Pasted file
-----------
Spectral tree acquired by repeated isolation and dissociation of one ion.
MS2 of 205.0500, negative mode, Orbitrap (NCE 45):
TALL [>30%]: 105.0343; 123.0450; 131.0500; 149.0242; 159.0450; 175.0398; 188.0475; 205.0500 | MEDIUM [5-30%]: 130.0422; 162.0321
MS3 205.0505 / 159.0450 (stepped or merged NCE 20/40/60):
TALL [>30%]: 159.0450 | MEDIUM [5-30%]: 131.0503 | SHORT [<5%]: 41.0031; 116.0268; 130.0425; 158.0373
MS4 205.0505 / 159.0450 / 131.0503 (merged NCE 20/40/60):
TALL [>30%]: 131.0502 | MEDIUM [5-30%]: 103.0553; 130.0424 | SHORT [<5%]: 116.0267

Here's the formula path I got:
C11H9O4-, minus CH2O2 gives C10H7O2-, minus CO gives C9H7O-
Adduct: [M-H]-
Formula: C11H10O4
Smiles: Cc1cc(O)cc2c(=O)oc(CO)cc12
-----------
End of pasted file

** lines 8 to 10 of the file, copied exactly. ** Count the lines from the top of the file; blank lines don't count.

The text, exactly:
Here's the formula path I got:
C11H9O4-, minus CH2O2 gives C10H7O2-, minus CO gives C9H7O-
Adduct: [M-H]-